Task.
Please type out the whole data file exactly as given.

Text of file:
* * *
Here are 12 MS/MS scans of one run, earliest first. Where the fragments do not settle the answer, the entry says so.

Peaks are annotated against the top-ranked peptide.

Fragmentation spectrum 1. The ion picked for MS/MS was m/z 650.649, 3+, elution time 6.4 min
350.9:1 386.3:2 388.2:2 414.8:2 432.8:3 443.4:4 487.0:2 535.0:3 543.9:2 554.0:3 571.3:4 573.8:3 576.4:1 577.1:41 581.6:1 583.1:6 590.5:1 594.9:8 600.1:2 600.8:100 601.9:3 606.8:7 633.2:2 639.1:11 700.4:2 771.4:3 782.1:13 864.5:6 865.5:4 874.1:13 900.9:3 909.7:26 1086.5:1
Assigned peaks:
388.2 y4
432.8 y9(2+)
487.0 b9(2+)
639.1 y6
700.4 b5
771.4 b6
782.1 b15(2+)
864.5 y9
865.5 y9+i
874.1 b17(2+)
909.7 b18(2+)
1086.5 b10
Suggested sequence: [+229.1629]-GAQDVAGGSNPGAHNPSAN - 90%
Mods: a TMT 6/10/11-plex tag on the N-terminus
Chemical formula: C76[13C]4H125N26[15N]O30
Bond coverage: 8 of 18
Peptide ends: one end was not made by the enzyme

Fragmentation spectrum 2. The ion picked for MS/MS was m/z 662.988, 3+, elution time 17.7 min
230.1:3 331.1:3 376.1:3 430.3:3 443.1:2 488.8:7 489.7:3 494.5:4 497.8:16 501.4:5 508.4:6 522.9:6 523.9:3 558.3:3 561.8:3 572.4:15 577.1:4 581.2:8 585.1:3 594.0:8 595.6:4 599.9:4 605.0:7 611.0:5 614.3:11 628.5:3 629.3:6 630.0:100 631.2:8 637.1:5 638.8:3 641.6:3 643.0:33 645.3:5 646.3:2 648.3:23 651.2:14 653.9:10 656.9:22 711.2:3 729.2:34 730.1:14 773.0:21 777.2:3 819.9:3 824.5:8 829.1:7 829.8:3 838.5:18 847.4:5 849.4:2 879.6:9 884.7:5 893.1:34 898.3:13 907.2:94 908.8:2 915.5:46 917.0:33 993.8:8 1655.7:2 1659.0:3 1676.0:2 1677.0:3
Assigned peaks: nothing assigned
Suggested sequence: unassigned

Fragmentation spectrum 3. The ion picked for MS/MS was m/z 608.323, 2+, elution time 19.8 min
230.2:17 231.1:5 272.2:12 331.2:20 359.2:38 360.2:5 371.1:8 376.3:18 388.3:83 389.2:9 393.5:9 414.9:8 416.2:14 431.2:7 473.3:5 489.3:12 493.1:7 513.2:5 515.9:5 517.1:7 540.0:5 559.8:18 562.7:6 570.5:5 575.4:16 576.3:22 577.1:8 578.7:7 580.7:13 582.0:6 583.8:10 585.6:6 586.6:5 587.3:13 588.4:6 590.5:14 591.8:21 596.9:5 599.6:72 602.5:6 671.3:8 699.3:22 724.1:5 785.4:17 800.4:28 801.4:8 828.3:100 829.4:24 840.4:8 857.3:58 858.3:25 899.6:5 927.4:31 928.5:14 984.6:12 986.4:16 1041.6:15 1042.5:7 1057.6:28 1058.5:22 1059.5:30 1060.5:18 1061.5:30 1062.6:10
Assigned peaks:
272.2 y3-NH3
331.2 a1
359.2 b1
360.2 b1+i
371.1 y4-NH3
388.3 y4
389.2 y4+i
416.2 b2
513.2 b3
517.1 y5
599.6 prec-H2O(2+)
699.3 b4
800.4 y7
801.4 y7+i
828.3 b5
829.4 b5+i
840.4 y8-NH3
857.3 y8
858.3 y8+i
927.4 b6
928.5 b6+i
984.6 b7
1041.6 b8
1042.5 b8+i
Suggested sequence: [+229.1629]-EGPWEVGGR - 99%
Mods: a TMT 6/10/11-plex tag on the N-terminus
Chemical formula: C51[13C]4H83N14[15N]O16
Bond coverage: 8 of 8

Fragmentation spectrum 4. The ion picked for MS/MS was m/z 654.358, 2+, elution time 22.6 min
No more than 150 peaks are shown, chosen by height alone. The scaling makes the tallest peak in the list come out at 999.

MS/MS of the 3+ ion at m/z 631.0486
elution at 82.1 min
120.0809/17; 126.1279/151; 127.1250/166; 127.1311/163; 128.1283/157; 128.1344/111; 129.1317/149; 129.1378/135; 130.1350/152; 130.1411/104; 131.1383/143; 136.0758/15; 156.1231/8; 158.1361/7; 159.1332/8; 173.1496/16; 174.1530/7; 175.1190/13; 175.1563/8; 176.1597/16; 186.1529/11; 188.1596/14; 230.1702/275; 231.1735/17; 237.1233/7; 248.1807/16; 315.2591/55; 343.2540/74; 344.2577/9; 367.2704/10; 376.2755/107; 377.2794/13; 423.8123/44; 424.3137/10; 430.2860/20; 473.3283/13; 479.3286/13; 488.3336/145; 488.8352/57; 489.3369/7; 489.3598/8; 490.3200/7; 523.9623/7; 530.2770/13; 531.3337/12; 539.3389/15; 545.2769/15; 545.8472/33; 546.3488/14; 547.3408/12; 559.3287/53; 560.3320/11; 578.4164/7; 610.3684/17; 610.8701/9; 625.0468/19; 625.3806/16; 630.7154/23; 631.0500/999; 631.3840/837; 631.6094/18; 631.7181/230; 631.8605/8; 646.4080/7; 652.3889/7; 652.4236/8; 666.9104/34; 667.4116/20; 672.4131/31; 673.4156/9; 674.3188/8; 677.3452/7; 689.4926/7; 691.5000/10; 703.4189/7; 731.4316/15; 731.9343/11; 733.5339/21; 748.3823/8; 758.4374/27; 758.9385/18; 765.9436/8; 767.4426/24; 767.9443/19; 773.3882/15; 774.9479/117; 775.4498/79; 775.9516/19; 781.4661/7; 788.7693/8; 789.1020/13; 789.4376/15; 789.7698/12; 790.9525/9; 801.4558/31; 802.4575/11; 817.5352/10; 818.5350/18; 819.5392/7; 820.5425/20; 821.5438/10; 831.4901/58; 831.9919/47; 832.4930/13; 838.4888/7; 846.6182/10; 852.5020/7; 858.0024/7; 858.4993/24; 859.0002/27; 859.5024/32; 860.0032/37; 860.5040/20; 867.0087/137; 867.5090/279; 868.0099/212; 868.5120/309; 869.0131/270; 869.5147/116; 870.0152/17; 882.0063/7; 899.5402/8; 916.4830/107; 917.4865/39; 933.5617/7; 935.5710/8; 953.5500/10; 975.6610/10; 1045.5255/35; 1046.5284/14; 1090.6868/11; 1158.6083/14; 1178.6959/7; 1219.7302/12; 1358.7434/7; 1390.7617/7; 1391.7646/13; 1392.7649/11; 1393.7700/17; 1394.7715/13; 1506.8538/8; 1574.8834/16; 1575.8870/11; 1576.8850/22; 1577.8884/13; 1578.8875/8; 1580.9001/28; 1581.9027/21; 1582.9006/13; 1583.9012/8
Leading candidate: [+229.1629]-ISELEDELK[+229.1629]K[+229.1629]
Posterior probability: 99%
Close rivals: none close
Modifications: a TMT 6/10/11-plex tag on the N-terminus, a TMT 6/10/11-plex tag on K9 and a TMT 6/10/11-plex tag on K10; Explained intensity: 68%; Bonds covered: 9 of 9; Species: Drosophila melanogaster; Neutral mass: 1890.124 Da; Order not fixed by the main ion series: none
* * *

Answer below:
Here are 12 MS/MS scans of one run, earliest first. Where the fragments do not settle the answer, the entry says so.

Peaks are annotated against the top-ranked peptide.

Fragmentation spectrum 1. The ion picked for MS/MS was m/z 650.649, 3+, elution time 6.4 min
350.9:1 386.3:2 388.2:2 414.8:2 432.8:3 443.4:4 487.0:2 535.0:3 543.9:2 554.0:3 571.3:4 573.8:3 576.4:1 577.1:41 581.6:1 583.1:6 590.5:1 594.9:8 600.1:2 600.8:100 601.9:3 606.8:7 633.2:2 639.1:11 700.4:2 771.4:3 782.1:13 864.5:6 865.5:4 874.1:13 900.9:3 909.7:26 1086.5:1
Assigned peaks:
388.2 y4
432.8 y9(2+)
487.0 b9(2+)
639.1 y6
700.4 b5
771.4 b6
782.1 b15(2+)
864.5 y9
865.5 y9+i
874.1 b17(2+)
909.7 b18(2+)
1086.5 b10
Suggested sequence: [+229.1629]-GAQDVAGGSNPGAHNPSAN - 90%
Mods: a TMT 6/10/11-plex tag on the N-terminus
Chemical formula: C76[13C]4H125N26[15N]O30
Bond coverage: 8 of 18
Peptide ends: one end was not made by the enzyme

Fragmentation spectrum 2. The ion picked for MS/MS was m/z 662.988, 3+, elution time 17.7 min
230.1:3 331.1:3 376.1:3 430.3:3 443.1:2 488.8:7 489.7:3 494.5:4 497.8:16 501.4:5 508.4:6 522.9:6 523.9:3 558.3:3 561.8:3 572.4:15 577.1:4 581.2:8 585.1:3 594.0:8 595.6:4 599.9:4 605.0:7 611.0:5 614.3:11 628.5:3 629.3:6 630.0:100 631.2:8 637.1:5 638.8:3 641.6:3 643.0:33 645.3:5 646.3:2 648.3:23 651.2:14 653.9:10 656.9:22 711.2:3 729.2:34 730.1:14 773.0:21 777.2:3 819.9:3 824.5:8 829.1:7 829.8:3 838.5:18 847.4:5 849.4:2 879.6:9 884.7:5 893.1:34 898.3:13 907.2:94 908.8:2 915.5:46 917.0:33 993.8:8 1655.7:2 1659.0:3 1676.0:2 1677.0:3
Assigned peaks: nothing assigned
Suggested sequence: unassigned

Fragmentation spectrum 3. The ion picked for MS/MS was m/z 608.323, 2+, elution time 19.8 min
230.2:17 231.1:5 272.2:12 331.2:20 359.2:38 360.2:5 371.1:8 376.3:18 388.3:83 389.2:9 393.5:9 414.9:8 416.2:14 431.2:7 473.3:5 489.3:12 493.1:7 513.2:5 515.9:5 517.1:7 540.0:5 559.8:18 562.7:6 570.5:5 575.4:16 576.3:22 577.1:8 578.7:7 580.7:13 582.0:6 583.8:10 585.6:6 586.6:5 587.3:13 588.4:6 590.5:14 591.8:21 596.9:5 599.6:72 602.5:6 671.3:8 699.3:22 724.1:5 785.4:17 800.4:28 801.4:8 828.3:100 829.4:24 840.4:8 857.3:58 858.3:25 899.6:5 927.4:31 928.5:14 984.6:12 986.4:16 1041.6:15 1042.5:7 1057.6:28 1058.5:22 1059.5:30 1060.5:18 1061.5:30 1062.6:10
Assigned peaks:
272.2 y3-NH3
331.2 a1
359.2 b1
360.2 b1+i
371.1 y4-NH3
388.3 y4
389.2 y4+i
416.2 b2
513.2 b3
517.1 y5
599.6 prec-H2O(2+)
699.3 b4
800.4 y7
801.4 y7+i
828.3 b5
829.4 b5+i
840.4 y8-NH3
857.3 y8
858.3 y8+i
927.4 b6
928.5 b6+i
984.6 b7
1041.6 b8
1042.5 b8+i
Suggested sequence: [+229.1629]-EGPWEVGGR - 99%
Mods: a TMT 6/10/11-plex tag on the N-terminus
Chemical formula: C51[13C]4H83N14[15N]O16
Bond coverage: 8 of 8

Fragmentation spectrum 4. The ion picked for MS/MS was m/z 654.358, 2+, elution time 22.6 min
No more than 150 peaks are shown, chosen by height alone. The scaling makes the tallest peak in the list come out at 999.

MS/MS of the 3+ ion at m/z 631.0486
elution at 82.1 min
120.0809/17; 126.1279/151; 127.1250/166; 127.1311/163; 128.1283/157; 128.1344/111; 129.1317/149; 129.1378/135; 130.1350/152; 130.1411/104; 131.1383/143; 136.0758/15; 156.1231/8; 158.1361/7; 159.1332/8; 173.1496/16; 174.1530/7; 175.1190/13; 175.1563/8; 176.1597/16; 186.1529/11; 188.1596/14; 230.1702/275; 231.1735/17; 237.1233/7; 248.1807/16; 315.2591/55; 343.2540/74; 344.2577/9; 367.2704/10; 376.2755/107; 377.2794/13; 423.8123/44; 424.3137/10; 430.2860/20; 473.3283/13; 479.3286/13; 488.3336/145; 488.8352/57; 489.3369/7; 489.3598/8; 490.3200/7; 523.9623/7; 530.2770/13; 531.3337/12; 539.3389/15; 545.2769/15; 545.8472/33; 546.3488/14; 547.3408/12; 559.3287/53; 560.3320/11; 578.4164/7; 610.3684/17; 610.8701/9; 625.0468/19; 625.3806/16; 630.7154/23; 631.0500/999; 631.3840/837; 631.6094/18; 631.7181/230; 631.8605/8; 646.4080/7; 652.3889/7; 652.4236/8; 666.9104/34; 667.4116/20; 672.4131/31; 673.4156/9; 674.3188/8; 677.3452/7; 689.4926/7; 691.5000/10; 703.4189/7; 731.4316/15; 731.9343/11; 733.5339/21; 748.3823/8; 758.4374/27; 758.9385/18; 765.9436/8; 767.4426/24; 767.9443/19; 773.3882/15; 774.9479/117; 775.4498/79; 775.9516/19; 781.4661/7; 788.7693/8; 789.1020/13; 789.4376/15; 789.7698/12; 790.9525/9; 801.4558/31; 802.4575/11; 817.5352/10; 818.5350/18; 819.5392/7; 820.5425/20; 821.5438/10; 831.4901/58; 831.9919/47; 832.4930/13; 838.4888/7; 846.6182/10; 852.5020/7; 858.0024/7; 858.4993/24; 859.0002/27; 859.5024/32; 860.0032/37; 860.5040/20; 867.0087/137; 867.5090/279; 868.0099/212; 868.5120/309; 869.0131/270; 869.5147/116; 870.0152/17; 882.0063/7; 899.5402/8; 916.4830/107; 917.4865/39; 933.5617/7; 935.5710/8; 953.5500/10; 975.6610/10; 1045.5255/35; 1046.5284/14; 1090.6868/11; 1158.6083/14; 1178.6959/7; 1219.7302/12; 1358.7434/7; 1390.7617/7; 1391.7646/13; 1392.7649/11; 1393.7700/17; 1394.7715/13; 1506.8538/8; 1574.8834/16; 1575.8870/11; 1576.8850/22; 1577.8884/13; 1578.8875/8; 1580.9001/28; 1581.9027/21; 1582.9006/13; 1583.9012/8
Leading candidate: [+229.1629]-ISELEDELK[+229.1629]K[+229.1629]
Posterior probability: 99%
Close rivals: none close
Modifications: a TMT 6/10/11-plex tag on the N-terminus, a TMT 6/10/11-plex tag on K9 and a TMT 6/10/11-plex tag on K10; Explained intensity: 68%; Bonds covered: 9 of 9; Species: Drosophila melanogaster; Neutral mass: 1890.124 Da; Order not fixed by the main ion series: none